Dr Jeep and Vanessa have been doing marriage coaching for 27 years, and specialize in helping physician couples save their marriages, families, and their bank accounts from costly divorces. Dr. Jeep is a regular contributor to Physician’s Outlook Magazine and is the author What’s Forever For: A Physician’s Guide to Everlasting Love and Success in Marriage.
Vanessa is a sex and relationship coach trained in a holistic and loving approach to sex and relationships that invites people to move beyond shame, clarify their needs and boundaries, and live emotionally connected in a radically embodied life.
Common goal but different motivators.
Before life with Dr. Jeep, Vanessa was previously in a marriage fraught with addiction and alcoholism. She shared she was 21 years old but tried extremely hard for five and a half years to make that marriage work. It takes two to tango, and I just could not get that man to dance. She gained perspective from that first relationship because it helped her define what she wanted in a spouse.
Dr Jeep’s grew up in a family of generational physicians and experienced his parent’s dysfunctional marriage. He sites the problem as a father, who did not respect what his mother contributed to their partnership. He witnessed many physician marriages fall apart and decided that he was going to do something about the problem.
Lack of pre-marriage education and communication causes stress.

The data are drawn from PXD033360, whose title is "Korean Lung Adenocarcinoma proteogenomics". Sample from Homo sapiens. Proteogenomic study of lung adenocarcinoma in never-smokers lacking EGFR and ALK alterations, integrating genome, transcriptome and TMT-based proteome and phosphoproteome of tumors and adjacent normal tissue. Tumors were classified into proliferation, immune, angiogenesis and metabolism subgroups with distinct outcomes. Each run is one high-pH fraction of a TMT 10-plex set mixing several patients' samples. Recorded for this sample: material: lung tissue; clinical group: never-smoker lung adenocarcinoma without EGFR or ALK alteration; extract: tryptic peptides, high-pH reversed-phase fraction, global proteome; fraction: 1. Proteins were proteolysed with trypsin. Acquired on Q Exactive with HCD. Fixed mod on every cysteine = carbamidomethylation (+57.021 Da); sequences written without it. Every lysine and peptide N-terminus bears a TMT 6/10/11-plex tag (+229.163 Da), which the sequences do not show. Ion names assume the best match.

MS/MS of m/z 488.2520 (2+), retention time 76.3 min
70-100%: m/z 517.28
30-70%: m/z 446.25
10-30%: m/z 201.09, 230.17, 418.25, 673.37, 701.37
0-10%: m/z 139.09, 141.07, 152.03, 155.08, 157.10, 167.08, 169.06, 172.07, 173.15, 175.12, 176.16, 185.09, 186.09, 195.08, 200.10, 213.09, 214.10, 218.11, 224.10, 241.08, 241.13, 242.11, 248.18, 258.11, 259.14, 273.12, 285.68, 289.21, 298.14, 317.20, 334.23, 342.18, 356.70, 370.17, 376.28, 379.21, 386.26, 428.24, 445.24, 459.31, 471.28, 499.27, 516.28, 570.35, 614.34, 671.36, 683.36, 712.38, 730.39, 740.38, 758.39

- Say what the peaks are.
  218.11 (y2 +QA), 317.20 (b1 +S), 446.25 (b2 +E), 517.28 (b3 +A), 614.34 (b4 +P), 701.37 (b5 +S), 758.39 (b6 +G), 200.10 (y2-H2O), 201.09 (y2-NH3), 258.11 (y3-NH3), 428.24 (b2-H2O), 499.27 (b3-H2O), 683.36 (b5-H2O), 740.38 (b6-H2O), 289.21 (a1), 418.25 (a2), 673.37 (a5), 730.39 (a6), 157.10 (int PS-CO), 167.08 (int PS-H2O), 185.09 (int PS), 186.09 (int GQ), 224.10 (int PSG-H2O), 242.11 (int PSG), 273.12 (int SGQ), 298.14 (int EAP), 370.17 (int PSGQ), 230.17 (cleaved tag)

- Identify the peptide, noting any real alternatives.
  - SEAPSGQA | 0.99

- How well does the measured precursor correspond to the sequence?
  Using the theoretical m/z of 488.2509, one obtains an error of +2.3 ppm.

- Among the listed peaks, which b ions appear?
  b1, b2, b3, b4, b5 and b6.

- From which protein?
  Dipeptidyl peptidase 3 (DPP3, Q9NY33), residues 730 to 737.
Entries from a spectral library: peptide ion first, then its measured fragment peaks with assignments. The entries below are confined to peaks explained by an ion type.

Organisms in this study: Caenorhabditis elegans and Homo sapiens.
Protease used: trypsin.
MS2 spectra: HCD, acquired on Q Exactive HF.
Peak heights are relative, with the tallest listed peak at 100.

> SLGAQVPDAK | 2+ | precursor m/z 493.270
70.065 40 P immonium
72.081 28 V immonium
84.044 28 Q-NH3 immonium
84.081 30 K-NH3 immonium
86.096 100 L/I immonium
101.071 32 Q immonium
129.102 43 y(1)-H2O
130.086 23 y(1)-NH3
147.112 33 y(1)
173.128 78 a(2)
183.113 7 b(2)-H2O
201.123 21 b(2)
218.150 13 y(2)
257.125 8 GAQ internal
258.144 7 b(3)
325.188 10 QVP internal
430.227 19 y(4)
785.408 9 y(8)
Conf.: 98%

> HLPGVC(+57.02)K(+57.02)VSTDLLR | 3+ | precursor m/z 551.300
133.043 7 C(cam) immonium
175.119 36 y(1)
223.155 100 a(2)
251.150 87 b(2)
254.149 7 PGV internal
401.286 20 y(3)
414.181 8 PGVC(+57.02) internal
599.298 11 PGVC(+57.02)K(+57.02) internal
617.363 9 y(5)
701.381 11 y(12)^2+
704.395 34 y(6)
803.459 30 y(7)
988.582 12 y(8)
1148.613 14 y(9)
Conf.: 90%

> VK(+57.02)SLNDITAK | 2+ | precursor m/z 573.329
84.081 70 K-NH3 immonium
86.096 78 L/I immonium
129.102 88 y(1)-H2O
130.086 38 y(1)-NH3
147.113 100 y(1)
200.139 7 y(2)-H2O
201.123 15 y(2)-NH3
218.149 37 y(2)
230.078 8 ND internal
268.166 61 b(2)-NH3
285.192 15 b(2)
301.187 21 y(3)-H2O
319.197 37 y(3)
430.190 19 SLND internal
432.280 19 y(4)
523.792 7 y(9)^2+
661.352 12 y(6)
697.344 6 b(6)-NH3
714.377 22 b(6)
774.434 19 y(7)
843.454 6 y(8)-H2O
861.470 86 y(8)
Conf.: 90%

Both the Naum’s site a lack of pre-marriage education and communication as a big source of stress. There are foundational things that you need to talk about and decide you are on the same page with or come to understanding on BEFORE you add the complexities of everyday life like a job or children. Talking about the number of children you want, where you would like to live, values and faith beliefs, and finances before saying I do, helps to avoid reality not matching our dreams for the relationship. Many couples miss this key step and suffering in silence.
Marriage is a Team Sport.
Ongoing open communication is vital to avoid power struggles and arguments. Vanessa said, “If we’re not growing together, we are growing apart. Finding a way to communicate helps marriages withstand the pressures of time and become resilient to the changes.”
No matter how stressful the day, it is important to give each other support. That may mean seeing patients and doing hospital rounds then changing diapers and playing with the kids to give the other parent time to decompress. Dr Jeep recommends having compassionate intuition and trying to believe that where your partner or spouse is coming from is from a place of goodness, a place of caring, as a strategy for protecting against becoming defensive about what you might be hearing.
Their recommendation for having less stress in marriage is to see growing your marriage as an educational process. Getting coaching and learning growth tools does not mean there is a problem, it means you want to grow the best relationship possible.
You can listen to their beautiful and vulnerable exams by listening to the full podcast episode here.
For more information on the Naum’s programs, check out their website.